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The Frankston Murders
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The Frankston Murders

Author: Casefile Presents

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In June 1993, Elizabeth Stevens, 18, was murdered on her way home from the bus stop. Her death began a seven-week reign of terror for the people of Frankston. A serial killer was on the loose. No one was safe, not young mother, Debbie Fream, 22, taken on a trip to the shops, nor Natalie Russell, 17, murdered on her way home from school. The serial killer, Paul Denyer was captured and sentenced to life in prison. On appeal, he was granted a 30-year minimum sentence. Fast forward 30 years and Denyer has applied for parole. Award winning crime writer Vikki Petraitis was on patrol with police the night the final  murder took place. She wrote the bestselling book, The Frankston Murders which has never been out of print. Vikki has revisited the case in a longform podcast to remind the world why Denyer must never be released. The Frankston Murders Podcast uncovers new material and new victims stalked by Denyer in the lead-up to the killings. Vikki interviews prison guards, police officers, family members, and people caught in the periphery of a serial killer.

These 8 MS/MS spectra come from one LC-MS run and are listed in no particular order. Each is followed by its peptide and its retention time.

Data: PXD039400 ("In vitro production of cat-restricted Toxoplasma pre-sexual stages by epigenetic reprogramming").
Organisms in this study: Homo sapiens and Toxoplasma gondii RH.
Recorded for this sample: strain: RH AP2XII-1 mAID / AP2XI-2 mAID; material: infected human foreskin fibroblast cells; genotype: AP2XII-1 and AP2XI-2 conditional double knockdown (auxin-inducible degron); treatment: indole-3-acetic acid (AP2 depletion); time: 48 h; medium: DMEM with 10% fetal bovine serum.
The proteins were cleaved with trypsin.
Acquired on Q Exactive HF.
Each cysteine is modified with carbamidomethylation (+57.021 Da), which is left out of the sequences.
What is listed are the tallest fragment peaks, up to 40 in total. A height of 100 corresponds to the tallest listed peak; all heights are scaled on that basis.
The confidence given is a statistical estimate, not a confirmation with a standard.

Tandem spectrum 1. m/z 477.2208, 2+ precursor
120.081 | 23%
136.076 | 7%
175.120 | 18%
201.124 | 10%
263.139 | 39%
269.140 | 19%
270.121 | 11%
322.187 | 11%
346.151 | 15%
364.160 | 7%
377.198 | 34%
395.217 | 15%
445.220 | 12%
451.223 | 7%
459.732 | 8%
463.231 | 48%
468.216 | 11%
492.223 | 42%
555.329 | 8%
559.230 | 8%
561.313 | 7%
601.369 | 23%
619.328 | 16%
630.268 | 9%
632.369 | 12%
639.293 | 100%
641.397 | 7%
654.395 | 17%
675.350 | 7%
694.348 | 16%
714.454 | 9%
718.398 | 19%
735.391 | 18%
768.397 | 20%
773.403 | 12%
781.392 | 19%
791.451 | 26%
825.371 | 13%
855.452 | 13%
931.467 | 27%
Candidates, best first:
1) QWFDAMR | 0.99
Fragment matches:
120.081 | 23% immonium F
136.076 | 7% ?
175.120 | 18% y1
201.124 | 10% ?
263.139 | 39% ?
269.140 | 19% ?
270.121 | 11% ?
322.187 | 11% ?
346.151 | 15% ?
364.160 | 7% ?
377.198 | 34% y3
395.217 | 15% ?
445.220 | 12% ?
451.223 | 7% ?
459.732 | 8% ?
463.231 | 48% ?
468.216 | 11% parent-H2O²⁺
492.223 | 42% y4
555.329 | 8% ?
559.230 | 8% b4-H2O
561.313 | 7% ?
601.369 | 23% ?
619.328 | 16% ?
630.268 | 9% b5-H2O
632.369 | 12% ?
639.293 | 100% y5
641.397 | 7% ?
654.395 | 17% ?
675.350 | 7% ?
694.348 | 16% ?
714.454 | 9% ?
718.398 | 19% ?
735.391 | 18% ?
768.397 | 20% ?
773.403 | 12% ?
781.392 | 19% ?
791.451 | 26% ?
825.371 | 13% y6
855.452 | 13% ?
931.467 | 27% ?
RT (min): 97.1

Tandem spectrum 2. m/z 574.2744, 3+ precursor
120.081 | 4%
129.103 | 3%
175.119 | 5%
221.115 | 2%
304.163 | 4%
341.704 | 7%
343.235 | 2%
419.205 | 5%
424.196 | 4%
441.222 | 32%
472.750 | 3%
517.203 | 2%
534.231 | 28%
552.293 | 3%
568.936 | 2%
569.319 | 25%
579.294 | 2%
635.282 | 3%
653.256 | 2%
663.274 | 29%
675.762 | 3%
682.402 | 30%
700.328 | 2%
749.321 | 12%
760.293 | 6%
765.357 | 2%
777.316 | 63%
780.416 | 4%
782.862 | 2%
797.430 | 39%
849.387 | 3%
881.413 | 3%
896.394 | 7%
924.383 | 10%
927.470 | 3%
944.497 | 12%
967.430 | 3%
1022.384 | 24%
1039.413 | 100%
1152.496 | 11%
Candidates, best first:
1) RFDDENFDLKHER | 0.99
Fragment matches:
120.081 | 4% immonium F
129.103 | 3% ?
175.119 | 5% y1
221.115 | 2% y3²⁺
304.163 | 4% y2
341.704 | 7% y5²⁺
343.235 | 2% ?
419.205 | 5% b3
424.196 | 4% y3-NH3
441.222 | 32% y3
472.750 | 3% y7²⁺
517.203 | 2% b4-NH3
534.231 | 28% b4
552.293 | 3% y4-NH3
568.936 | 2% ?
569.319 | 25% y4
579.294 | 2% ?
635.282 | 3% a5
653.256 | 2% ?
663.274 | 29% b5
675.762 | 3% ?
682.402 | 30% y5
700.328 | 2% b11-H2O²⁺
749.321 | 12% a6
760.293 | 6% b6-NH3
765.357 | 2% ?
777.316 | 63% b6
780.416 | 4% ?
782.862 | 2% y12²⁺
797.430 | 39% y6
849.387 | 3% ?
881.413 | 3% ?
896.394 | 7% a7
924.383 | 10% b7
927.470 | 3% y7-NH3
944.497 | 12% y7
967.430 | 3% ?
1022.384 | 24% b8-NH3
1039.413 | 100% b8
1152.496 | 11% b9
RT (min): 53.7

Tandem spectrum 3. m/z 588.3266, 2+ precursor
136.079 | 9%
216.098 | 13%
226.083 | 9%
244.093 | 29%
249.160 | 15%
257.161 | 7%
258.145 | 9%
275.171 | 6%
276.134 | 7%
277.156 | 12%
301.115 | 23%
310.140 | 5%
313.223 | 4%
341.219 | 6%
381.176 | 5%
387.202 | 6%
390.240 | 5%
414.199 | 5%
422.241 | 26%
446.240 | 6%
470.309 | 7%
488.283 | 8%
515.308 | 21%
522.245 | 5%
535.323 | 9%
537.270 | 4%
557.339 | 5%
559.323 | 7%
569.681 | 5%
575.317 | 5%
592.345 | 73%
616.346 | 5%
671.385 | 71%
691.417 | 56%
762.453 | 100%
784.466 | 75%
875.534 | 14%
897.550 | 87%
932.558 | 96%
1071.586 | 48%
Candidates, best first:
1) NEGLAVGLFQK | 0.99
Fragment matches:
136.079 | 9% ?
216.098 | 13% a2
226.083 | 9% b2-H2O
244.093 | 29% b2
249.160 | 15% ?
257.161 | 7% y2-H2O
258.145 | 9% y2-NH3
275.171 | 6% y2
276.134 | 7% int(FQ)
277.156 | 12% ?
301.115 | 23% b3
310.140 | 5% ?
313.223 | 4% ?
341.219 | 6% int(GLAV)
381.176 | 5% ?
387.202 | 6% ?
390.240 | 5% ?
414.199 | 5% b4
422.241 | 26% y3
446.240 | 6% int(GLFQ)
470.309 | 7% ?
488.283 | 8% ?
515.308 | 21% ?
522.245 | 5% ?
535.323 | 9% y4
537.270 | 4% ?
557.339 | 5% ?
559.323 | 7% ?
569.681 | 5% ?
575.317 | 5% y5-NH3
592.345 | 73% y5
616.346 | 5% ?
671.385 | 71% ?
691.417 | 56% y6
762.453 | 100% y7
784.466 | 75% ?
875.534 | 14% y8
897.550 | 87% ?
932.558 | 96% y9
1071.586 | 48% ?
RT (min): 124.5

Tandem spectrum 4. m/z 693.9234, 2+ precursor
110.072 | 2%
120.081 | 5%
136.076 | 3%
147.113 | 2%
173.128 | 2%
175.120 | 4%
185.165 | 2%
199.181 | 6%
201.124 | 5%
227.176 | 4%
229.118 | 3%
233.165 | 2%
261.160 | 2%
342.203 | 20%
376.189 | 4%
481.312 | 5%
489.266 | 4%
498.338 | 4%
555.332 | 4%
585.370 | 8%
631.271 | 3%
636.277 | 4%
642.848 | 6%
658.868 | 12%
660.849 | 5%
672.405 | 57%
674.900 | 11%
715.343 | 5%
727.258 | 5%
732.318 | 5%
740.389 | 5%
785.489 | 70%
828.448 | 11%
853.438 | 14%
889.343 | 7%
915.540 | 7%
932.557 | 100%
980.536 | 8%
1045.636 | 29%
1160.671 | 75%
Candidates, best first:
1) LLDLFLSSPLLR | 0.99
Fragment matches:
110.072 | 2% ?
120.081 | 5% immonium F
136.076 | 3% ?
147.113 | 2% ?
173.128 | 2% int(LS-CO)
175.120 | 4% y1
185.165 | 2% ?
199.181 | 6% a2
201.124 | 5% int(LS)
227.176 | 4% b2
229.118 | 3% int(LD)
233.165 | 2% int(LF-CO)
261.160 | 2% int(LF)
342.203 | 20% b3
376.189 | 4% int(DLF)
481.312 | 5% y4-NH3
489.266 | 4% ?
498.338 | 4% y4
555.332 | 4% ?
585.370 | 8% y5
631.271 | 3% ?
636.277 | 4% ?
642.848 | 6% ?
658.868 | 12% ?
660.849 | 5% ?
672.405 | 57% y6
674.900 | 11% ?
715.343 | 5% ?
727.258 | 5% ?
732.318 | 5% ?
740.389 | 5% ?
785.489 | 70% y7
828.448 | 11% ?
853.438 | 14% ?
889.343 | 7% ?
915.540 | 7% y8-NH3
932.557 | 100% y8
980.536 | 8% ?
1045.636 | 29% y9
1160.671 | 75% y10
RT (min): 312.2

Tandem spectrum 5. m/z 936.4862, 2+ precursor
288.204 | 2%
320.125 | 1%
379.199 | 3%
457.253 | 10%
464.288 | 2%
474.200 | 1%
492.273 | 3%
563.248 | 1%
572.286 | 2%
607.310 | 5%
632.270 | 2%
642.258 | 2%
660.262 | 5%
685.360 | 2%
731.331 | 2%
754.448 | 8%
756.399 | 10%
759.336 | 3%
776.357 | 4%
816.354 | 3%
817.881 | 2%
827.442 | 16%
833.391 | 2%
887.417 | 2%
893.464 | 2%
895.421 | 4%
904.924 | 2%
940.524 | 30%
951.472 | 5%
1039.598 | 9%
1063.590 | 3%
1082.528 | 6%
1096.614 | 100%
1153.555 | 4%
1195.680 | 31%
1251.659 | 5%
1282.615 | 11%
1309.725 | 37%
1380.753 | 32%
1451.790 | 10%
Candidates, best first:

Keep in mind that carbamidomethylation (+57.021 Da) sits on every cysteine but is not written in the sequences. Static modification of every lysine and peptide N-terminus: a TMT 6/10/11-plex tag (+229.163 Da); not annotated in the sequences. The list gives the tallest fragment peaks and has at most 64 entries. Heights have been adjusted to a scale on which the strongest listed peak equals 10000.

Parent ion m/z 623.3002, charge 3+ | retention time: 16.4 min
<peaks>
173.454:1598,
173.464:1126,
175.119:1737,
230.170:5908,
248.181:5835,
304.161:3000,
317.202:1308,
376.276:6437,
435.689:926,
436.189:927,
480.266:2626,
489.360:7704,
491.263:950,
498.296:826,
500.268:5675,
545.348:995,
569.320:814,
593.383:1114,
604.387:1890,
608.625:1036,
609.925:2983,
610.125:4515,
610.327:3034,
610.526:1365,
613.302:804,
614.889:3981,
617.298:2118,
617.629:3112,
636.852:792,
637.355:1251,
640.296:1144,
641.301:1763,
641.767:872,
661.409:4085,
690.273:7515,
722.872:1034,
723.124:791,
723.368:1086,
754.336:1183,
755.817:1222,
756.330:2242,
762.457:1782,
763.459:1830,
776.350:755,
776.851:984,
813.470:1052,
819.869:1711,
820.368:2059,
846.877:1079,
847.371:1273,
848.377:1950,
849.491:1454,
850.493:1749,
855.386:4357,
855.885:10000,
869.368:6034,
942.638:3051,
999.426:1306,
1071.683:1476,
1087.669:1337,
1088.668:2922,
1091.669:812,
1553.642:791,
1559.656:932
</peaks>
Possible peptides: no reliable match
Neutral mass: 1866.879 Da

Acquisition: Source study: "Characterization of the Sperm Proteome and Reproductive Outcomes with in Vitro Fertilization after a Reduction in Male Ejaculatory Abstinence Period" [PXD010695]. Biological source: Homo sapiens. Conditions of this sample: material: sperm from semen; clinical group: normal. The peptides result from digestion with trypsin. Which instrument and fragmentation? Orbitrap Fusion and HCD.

Credits:
Created by Vikki Petraitis
Research and writing by Vikki Petraitis
Audio production and scoring by Mike Migas (https://mikemigas.com/)
Audio production by Anthony Telfer
Archive production by Catherine Seccombe/Arcdive (https://www.arcdive.com/)
Archival audio supplied by The Footage Company / Nine Network Australia
11 Episodes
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When Denyer’s reign of terror was over, he left devastation in his wake. Family and friends struggle to make sense of the crimes. Debbie Fream’s son, now nearly 30 speaks of his loss. With the parole bid looming, we all need to be warned.  
So who is Paul Denyer? He was a boy with some strange and concerning habits which people noticed. As a 21-year-old in prison, he had to navigate a whole new world. We meet the people who met him in prison.